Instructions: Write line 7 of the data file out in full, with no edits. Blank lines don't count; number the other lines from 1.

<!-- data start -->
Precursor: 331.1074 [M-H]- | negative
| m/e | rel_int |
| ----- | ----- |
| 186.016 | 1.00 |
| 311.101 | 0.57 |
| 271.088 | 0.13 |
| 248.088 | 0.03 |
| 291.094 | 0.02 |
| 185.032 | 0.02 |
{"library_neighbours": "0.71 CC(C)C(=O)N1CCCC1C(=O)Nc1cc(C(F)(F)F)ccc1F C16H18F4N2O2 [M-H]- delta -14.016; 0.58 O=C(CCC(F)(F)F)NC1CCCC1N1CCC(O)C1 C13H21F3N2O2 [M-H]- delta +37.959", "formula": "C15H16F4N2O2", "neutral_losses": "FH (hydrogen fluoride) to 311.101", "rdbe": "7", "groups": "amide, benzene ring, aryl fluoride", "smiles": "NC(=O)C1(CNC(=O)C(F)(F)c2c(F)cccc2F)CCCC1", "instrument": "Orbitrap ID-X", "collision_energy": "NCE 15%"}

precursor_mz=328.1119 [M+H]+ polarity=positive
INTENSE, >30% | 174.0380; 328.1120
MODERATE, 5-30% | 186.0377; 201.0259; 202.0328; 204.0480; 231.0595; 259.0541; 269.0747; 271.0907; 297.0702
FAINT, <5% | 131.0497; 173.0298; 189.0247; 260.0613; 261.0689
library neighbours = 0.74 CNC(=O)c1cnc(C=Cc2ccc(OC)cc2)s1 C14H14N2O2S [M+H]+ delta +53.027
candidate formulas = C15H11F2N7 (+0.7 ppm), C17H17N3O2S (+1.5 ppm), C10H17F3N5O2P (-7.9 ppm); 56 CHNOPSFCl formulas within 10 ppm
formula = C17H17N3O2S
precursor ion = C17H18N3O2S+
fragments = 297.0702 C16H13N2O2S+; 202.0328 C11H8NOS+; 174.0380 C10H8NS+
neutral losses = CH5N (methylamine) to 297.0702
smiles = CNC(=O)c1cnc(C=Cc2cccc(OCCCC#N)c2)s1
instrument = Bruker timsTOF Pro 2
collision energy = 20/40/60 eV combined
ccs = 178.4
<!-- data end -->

| 248.088 | 0.03 |